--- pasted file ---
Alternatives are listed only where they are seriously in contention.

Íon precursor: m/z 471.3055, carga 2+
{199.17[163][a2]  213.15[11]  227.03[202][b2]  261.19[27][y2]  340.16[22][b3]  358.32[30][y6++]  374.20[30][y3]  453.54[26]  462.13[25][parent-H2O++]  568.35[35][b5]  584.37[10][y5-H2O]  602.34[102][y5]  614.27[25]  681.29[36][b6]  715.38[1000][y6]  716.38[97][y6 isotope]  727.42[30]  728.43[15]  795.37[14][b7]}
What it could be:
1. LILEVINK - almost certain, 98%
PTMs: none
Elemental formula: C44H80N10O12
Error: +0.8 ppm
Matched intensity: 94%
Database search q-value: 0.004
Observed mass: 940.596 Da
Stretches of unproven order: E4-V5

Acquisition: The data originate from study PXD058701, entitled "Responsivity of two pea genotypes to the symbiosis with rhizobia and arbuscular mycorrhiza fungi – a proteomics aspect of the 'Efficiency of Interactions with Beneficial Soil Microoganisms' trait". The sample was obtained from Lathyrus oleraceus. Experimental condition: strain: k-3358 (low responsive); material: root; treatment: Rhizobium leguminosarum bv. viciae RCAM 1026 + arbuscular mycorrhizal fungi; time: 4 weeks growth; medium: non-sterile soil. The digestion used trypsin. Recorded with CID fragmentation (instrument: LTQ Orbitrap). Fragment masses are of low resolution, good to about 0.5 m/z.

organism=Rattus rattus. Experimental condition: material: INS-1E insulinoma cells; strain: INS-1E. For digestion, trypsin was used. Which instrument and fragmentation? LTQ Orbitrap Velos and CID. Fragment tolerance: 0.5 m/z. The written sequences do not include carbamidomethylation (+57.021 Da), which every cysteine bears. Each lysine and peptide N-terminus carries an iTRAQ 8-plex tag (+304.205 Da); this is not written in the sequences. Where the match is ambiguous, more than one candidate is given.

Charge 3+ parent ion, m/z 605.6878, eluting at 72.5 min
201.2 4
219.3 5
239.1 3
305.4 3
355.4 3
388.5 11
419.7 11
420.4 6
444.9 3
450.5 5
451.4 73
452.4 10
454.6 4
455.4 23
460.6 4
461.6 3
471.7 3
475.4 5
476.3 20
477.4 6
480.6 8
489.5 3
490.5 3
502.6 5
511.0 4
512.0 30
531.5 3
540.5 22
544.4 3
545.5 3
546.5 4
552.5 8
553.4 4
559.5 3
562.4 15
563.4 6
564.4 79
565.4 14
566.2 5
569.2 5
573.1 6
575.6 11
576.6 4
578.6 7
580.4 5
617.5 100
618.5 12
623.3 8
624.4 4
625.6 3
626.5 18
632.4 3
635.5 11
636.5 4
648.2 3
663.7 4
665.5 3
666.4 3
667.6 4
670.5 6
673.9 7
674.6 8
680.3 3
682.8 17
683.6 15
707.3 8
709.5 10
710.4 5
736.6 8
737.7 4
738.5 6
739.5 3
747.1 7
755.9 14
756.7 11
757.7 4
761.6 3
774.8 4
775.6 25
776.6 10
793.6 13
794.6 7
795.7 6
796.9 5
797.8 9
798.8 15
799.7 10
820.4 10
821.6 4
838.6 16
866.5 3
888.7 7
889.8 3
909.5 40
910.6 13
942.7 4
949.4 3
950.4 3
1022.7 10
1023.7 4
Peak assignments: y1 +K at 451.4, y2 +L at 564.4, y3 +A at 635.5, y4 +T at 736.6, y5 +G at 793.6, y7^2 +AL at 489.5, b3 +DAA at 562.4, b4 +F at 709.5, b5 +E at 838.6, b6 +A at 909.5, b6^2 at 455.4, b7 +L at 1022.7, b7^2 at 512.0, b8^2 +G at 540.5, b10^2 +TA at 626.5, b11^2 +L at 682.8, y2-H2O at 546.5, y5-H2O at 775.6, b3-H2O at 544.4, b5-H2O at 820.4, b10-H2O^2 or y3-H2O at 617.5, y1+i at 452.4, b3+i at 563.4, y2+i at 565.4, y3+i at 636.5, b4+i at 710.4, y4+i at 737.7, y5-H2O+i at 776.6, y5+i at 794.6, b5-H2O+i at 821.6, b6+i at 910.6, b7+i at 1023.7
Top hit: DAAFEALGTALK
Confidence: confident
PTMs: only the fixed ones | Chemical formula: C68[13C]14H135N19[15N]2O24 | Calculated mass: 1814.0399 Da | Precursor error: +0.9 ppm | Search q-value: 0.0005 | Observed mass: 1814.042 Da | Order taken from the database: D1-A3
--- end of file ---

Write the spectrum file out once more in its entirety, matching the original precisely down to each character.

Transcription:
Alternatives are listed only where they are seriously in contention.

Íon precursor: m/z 471.3055, carga 2+
{199.17[163][a2]  213.15[11]  227.03[202][b2]  261.19[27][y2]  340.16[22][b3]  358.32[30][y6++]  374.20[30][y3]  453.54[26]  462.13[25][parent-H2O++]  568.35[35][b5]  584.37[10][y5-H2O]  602.34[102][y5]  614.27[25]  681.29[36][b6]  715.38[1000][y6]  716.38[97][y6 isotope]  727.42[30]  728.43[15]  795.37[14][b7]}
What it could be:
1. LILEVINK - almost certain, 98%
PTMs: none
Elemental formula: C44H80N10O12
Error: +0.8 ppm
Matched intensity: 94%
Database search q-value: 0.004
Observed mass: 940.596 Da
Stretches of unproven order: E4-V5

Acquisition: The data originate from study PXD058701, entitled "Responsivity of two pea genotypes to the symbiosis with rhizobia and arbuscular mycorrhiza fungi – a proteomics aspect of the 'Efficiency of Interactions with Beneficial Soil Microoganisms' trait". The sample was obtained from Lathyrus oleraceus. Experimental condition: strain: k-3358 (low responsive); material: root; treatment: Rhizobium leguminosarum bv. viciae RCAM 1026 + arbuscular mycorrhizal fungi; time: 4 weeks growth; medium: non-sterile soil. The digestion used trypsin. Recorded with CID fragmentation (instrument: LTQ Orbitrap). Fragment masses are of low resolution, good to about 0.5 m/z.

organism=Rattus rattus. Experimental condition: material: INS-1E insulinoma cells; strain: INS-1E. For digestion, trypsin was used. Which instrument and fragmentation? LTQ Orbitrap Velos and CID. Fragment tolerance: 0.5 m/z. The written sequences do not include carbamidomethylation (+57.021 Da), which every cysteine bears. Each lysine and peptide N-terminus carries an iTRAQ 8-plex tag (+304.205 Da); this is not written in the sequences. Where the match is ambiguous, more than one candidate is given.

Charge 3+ parent ion, m/z 605.6878, eluting at 72.5 min
201.2 4
219.3 5
239.1 3
305.4 3
355.4 3
388.5 11
419.7 11
420.4 6
444.9 3
450.5 5
451.4 73
452.4 10
454.6 4
455.4 23
460.6 4
461.6 3
471.7 3
475.4 5
476.3 20
477.4 6
480.6 8
489.5 3
490.5 3
502.6 5
511.0 4
512.0 30
531.5 3
540.5 22
544.4 3
545.5 3
546.5 4
552.5 8
553.4 4
559.5 3
562.4 15
563.4 6
564.4 79
565.4 14
566.2 5
569.2 5
573.1 6
575.6 11
576.6 4
578.6 7
580.4 5
617.5 100
618.5 12
623.3 8
624.4 4
625.6 3
626.5 18
632.4 3
635.5 11
636.5 4
648.2 3
663.7 4
665.5 3
666.4 3
667.6 4
670.5 6
673.9 7
674.6 8
680.3 3
682.8 17
683.6 15
707.3 8
709.5 10
710.4 5
736.6 8
737.7 4
738.5 6
739.5 3
747.1 7
755.9 14
756.7 11
757.7 4
761.6 3
774.8 4
775.6 25
776.6 10
793.6 13
794.6 7
795.7 6
796.9 5
797.8 9
798.8 15
799.7 10
820.4 10
821.6 4
838.6 16
866.5 3
888.7 7
889.8 3
909.5 40
910.6 13
942.7 4
949.4 3
950.4 3
1022.7 10
1023.7 4
Peak assignments: y1 +K at 451.4, y2 +L at 564.4, y3 +A at 635.5, y4 +T at 736.6, y5 +G at 793.6, y7^2 +AL at 489.5, b3 +DAA at 562.4, b4 +F at 709.5, b5 +E at 838.6, b6 +A at 909.5, b6^2 at 455.4, b7 +L at 1022.7, b7^2 at 512.0, b8^2 +G at 540.5, b10^2 +TA at 626.5, b11^2 +L at 682.8, y2-H2O at 546.5, y5-H2O at 775.6, b3-H2O at 544.4, b5-H2O at 820.4, b10-H2O^2 or y3-H2O at 617.5, y1+i at 452.4, b3+i at 563.4, y2+i at 565.4, y3+i at 636.5, b4+i at 710.4, y4+i at 737.7, y5-H2O+i at 776.6, y5+i at 794.6, b5-H2O+i at 821.6, b6+i at 910.6, b7+i at 1023.7
Top hit: DAAFEALGTALK
Confidence: confident
PTMs: only the fixed ones | Chemical formula: C68[13C]14H135N19[15N]2O24 | Calculated mass: 1814.0399 Da | Precursor error: +0.9 ppm | Search q-value: 0.0005 | Observed mass: 1814.042 Da | Order taken from the database: D1-A3